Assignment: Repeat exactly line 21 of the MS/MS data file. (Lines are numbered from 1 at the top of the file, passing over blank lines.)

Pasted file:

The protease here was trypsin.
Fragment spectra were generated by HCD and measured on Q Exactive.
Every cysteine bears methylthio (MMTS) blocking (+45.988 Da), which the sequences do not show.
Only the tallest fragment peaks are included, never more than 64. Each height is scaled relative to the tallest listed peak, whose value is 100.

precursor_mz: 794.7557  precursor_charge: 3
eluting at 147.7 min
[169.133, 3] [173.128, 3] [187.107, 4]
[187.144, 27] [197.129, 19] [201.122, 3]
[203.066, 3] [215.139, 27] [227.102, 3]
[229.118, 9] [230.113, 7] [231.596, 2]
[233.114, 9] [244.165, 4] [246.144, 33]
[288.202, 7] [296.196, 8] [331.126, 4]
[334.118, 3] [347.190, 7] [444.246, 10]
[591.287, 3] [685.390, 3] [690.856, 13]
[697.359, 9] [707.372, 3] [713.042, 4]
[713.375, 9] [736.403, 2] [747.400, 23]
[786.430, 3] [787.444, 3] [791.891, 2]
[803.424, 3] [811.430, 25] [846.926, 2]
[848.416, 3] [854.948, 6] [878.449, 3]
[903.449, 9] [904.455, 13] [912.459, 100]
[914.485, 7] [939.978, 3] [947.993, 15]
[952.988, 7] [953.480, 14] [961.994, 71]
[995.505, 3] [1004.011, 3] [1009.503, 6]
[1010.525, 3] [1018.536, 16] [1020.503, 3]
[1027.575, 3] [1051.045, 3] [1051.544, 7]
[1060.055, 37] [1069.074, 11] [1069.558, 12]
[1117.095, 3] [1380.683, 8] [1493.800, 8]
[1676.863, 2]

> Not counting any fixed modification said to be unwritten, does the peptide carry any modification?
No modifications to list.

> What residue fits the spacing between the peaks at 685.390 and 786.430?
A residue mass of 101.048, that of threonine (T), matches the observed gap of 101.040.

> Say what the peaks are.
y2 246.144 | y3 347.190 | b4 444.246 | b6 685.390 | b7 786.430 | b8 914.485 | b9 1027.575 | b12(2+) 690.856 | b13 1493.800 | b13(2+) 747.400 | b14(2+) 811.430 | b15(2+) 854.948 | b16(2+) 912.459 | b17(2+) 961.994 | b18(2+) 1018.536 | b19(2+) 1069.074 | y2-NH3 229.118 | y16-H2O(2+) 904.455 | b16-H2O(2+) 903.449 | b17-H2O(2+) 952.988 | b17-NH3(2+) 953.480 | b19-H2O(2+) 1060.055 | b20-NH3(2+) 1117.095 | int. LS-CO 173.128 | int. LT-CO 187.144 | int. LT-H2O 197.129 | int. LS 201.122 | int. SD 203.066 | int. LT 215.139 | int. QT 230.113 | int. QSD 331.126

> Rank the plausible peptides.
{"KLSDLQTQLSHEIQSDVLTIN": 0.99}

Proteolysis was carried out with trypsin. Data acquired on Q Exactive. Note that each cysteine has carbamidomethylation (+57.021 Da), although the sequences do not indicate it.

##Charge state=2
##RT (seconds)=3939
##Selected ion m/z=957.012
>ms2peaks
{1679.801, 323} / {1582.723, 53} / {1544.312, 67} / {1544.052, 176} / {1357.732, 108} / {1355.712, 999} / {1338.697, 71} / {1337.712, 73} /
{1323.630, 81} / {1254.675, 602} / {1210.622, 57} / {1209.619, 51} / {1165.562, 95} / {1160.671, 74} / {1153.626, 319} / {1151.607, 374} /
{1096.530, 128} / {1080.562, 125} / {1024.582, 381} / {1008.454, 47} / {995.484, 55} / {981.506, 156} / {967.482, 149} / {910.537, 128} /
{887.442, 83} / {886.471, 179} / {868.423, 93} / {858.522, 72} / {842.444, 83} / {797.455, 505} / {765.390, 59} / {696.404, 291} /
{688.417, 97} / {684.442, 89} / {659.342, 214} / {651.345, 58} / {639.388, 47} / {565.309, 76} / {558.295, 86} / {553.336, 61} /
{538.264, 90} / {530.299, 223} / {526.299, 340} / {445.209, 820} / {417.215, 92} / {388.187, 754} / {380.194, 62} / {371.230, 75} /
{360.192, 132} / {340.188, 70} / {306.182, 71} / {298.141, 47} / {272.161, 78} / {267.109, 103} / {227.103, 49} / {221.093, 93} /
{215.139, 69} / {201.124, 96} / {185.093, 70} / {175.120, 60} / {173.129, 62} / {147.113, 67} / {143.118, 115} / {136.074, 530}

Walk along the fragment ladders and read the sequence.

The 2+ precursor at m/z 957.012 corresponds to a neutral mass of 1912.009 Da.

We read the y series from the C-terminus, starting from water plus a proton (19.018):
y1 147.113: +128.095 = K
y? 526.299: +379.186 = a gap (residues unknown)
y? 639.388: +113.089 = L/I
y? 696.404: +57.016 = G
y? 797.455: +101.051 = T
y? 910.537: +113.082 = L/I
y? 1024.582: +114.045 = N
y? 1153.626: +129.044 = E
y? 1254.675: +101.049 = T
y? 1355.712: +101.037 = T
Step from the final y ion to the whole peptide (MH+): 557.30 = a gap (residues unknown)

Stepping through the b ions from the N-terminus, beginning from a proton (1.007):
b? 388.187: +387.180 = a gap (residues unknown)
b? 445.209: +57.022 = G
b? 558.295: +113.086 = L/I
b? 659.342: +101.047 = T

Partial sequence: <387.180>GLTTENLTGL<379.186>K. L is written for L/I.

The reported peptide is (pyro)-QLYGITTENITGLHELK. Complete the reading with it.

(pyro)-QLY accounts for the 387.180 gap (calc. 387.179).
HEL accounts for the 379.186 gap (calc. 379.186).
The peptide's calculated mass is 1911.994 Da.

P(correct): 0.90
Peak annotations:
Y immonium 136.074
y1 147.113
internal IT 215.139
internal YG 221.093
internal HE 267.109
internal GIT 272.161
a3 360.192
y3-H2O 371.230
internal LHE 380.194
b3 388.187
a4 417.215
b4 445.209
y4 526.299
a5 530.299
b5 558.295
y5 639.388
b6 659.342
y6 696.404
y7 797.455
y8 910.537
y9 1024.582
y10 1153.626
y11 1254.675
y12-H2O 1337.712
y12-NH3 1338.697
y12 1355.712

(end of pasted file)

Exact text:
[914.485, 7] [939.978, 3] [947.993, 15]